The tenant of a property I manage told me someone shattered a window while trying to break into his unit. He then sent me written notice of the broken window and is arguing that the landlord is obligated to pay for the repair because the damage was the result of a criminal act by a third party. I say the tenant has to pay for the repair. Which of us is right?

The answer depends on your lease. If you used Texas REALTORS® Residential Lease, then you are correct that the tenant must pay for the repair. Under Paragraph 18D(2) of the Texas REALTORS® Residential Lease, a landlord does not have to pay to repair damage to windows and screens unless the damage is caused by the landlord’s negligence. Therefore, the tenant is responsible for the cost of repairing the window, regardless of how the damage was caused (e.g., a break-in, an accident, or a tenant who deliberately broke the window because he or she was locked out). 

However, if you didn’t use the Texas REALTORS® lease or if your written lease doesn’t address this situation in the manner required by the Property Code, the broken window could be deemed a condition that materially affects the physical health and safety of an ordinary tenant and the landlord could be required to make a diligent effort to repair the window and ultimately be responsible for payment. 

The tenant for a property I manage has asked the landlord to replace the carpet in one room because she says it looks worn and needs repair. Does the landlord have to fulfill this request?

No. Neither the Texas Property Code nor the Texas REALTORS® Residential Lease would require a landlord to replace or repair something like this.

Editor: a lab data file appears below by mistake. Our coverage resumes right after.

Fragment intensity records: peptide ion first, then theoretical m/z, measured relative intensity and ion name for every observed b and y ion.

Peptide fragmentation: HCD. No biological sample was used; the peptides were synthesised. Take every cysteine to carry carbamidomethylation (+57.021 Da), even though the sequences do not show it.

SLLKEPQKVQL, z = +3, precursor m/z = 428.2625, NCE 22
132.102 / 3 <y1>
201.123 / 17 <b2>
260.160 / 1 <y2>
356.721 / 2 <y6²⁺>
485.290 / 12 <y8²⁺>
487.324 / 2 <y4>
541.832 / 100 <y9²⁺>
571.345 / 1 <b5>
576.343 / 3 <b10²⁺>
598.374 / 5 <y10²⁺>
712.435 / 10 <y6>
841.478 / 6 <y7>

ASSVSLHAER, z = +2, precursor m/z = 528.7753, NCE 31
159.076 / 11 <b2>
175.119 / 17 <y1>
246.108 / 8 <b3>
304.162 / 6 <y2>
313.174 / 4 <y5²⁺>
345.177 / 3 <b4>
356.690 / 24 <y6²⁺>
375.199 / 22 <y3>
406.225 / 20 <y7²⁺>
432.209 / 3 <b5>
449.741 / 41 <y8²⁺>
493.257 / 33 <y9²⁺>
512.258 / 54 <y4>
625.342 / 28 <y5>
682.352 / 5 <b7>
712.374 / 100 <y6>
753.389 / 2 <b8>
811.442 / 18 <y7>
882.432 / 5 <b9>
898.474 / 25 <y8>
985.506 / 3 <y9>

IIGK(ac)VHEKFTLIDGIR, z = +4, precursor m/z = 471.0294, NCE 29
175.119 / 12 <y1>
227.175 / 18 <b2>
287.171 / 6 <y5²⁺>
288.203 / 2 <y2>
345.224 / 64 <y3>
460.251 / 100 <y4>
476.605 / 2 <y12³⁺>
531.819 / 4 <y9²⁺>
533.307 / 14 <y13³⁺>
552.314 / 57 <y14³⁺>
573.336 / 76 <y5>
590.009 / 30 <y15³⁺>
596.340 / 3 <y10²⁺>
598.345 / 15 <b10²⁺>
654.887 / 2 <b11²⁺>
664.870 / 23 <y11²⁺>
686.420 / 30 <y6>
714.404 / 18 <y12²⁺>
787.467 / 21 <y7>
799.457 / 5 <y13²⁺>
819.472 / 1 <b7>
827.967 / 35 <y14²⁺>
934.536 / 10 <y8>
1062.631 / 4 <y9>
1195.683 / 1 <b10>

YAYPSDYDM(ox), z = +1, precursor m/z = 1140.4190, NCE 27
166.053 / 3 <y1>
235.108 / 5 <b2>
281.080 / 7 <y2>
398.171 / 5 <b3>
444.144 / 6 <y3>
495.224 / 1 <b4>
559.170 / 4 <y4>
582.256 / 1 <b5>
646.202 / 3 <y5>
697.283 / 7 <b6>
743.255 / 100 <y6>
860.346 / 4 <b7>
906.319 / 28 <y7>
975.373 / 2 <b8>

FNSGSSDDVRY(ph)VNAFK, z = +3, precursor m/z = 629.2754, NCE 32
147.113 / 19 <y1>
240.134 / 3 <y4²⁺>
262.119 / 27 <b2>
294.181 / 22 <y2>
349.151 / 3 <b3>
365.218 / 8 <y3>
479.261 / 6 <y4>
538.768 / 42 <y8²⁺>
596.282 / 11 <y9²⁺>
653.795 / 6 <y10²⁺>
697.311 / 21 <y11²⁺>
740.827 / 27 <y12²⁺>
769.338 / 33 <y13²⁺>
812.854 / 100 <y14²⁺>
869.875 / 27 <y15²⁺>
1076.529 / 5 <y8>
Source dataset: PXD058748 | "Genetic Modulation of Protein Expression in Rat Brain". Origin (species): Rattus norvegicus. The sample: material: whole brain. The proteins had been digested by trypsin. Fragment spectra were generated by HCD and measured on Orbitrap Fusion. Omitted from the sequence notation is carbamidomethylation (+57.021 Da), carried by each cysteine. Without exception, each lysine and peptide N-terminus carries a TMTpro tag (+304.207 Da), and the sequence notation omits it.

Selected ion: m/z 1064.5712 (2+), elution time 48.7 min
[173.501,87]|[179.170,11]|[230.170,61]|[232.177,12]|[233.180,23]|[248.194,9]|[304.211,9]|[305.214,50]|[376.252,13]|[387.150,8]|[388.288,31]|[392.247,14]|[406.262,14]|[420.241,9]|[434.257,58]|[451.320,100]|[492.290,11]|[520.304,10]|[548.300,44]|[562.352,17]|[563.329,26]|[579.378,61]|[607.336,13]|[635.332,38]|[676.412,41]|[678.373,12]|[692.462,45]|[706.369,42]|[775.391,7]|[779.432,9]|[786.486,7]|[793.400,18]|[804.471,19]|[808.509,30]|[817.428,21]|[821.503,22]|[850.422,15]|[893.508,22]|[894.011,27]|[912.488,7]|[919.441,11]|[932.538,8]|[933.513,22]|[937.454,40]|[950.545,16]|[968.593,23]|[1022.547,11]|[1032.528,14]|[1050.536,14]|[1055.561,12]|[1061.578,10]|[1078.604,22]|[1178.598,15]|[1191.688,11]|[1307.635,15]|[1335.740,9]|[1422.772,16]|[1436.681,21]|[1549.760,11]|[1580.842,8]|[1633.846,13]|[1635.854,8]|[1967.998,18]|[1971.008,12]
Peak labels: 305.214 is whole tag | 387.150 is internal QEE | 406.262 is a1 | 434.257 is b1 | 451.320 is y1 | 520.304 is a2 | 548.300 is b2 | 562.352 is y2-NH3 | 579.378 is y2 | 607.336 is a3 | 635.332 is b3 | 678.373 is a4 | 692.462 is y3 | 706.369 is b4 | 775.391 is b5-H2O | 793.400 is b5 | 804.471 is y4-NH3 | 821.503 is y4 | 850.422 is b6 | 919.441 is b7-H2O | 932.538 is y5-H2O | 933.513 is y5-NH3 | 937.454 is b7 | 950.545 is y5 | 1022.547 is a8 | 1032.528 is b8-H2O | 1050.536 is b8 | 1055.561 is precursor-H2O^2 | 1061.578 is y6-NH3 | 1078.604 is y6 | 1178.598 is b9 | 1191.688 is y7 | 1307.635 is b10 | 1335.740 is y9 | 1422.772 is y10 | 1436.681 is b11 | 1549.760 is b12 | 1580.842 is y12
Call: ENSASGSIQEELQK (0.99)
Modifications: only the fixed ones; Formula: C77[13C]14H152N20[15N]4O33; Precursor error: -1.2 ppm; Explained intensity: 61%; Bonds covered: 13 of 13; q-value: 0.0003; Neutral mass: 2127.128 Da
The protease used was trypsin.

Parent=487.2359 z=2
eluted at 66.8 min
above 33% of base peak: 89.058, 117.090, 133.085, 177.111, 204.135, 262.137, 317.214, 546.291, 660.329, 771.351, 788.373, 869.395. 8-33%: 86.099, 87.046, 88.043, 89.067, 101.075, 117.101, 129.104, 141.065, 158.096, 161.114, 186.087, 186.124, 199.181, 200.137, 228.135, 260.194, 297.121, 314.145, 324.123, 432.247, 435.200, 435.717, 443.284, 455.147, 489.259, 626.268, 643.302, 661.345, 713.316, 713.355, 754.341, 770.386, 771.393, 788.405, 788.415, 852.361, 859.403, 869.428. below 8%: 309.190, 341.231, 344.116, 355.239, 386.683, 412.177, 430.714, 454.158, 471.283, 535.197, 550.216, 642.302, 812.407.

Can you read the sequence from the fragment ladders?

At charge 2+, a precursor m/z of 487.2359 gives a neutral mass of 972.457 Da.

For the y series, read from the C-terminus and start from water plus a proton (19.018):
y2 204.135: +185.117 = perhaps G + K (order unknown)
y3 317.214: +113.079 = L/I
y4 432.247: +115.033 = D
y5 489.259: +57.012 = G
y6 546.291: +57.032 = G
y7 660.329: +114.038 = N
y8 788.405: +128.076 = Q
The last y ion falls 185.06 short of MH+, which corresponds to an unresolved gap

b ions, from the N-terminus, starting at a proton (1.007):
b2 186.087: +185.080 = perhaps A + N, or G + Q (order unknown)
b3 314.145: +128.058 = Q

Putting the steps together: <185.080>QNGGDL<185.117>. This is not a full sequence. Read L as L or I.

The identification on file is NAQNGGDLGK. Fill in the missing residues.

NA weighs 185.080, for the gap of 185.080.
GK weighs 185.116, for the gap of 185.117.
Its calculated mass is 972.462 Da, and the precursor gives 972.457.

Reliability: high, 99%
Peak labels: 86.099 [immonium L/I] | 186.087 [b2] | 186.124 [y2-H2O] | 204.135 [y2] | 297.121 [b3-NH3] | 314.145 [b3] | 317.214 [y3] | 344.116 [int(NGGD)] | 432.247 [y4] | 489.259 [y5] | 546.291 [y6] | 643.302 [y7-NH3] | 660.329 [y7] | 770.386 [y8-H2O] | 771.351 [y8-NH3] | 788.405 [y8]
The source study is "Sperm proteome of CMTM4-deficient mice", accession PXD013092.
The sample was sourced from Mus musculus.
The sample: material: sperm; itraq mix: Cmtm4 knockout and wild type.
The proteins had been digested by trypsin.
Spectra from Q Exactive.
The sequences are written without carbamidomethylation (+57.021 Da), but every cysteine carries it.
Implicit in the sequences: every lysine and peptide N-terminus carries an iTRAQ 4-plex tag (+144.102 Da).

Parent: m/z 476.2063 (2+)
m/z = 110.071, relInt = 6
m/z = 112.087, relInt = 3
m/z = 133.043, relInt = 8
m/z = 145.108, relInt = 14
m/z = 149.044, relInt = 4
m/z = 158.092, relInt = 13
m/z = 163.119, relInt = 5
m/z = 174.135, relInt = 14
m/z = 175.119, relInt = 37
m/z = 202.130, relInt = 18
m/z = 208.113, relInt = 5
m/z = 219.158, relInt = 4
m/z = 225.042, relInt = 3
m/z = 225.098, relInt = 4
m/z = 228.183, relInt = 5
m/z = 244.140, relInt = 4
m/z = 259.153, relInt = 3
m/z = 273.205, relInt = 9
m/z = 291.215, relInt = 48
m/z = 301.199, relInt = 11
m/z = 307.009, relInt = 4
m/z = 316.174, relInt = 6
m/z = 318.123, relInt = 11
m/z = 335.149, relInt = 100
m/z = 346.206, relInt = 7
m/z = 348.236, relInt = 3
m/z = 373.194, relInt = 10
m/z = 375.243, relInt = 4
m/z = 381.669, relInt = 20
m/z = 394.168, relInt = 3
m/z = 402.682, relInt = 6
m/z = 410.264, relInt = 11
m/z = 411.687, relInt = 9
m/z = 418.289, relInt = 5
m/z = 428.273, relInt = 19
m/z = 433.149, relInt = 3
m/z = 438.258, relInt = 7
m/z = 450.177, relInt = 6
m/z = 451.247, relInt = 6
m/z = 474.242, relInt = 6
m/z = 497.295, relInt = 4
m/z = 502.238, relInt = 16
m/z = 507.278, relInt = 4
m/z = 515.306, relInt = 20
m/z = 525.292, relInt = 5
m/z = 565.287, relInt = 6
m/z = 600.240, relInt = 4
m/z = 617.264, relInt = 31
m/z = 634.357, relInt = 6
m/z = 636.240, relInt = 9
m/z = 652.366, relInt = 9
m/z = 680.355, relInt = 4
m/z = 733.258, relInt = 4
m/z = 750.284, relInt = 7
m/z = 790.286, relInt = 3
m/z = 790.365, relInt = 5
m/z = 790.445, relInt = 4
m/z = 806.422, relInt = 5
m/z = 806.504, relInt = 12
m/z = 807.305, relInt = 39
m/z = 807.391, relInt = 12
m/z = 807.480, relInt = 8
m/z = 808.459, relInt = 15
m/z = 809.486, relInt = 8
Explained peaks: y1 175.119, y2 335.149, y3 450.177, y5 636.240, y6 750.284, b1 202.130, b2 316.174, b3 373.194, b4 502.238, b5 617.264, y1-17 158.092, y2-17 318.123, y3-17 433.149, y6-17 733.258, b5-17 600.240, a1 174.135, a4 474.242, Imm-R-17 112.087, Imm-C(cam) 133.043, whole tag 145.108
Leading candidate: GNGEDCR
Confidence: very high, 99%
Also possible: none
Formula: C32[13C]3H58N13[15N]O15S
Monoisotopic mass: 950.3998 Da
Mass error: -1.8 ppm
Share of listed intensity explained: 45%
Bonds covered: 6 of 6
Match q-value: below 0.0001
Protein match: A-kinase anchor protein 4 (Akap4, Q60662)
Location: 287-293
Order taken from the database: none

While Paragraph 18D(1) of the TAR Residential Lease states that the “landlord will pay to repair or remedy conditions in the property in need of repair if the tenant complies with the procedures for requesting repairs,” this does not mean that the landlord has the obligation to make every requested repair. Paragraph 18D(2) of the TAR Residential Lease states that a landlord will not pay to repair “items that are cosmetic in nature with no impact on the functionality or use of the item,” and a landlord could argue that worn carpet falls under this category. Additionally, Paragraph 18C(1) the TAR Residential Lease states that all decisions regarding repair will be at the landlord’s sole discretion.

A tenant notified me yesterday that his water heater stopped working. A repairman came to the property today, but the water heater requires a part that won’t arrive until tomorrow. The tenant is upset and wants the landlord to pay for a hotel room for tonight. Is the landlord obligated to do this?

No. Nothing in the Texas Property Code or TAR Residential Lease (TAR 2001) requires the landlord to put the tenant in a hotel while repairs are being made. A landlord isn’t obligated to provide alternative housing for a tenant based on a needed repair, even if that repair relates to a condition that could be construed as materially affecting the physical health and safety of the ordinary tenant.

If the landlord fails to make a diligent effort to remedy a condition that materially affects the physical health and safety of an ordinary tenant, the tenant’s remedies are found in Section 92.056 of the Texas Property Code.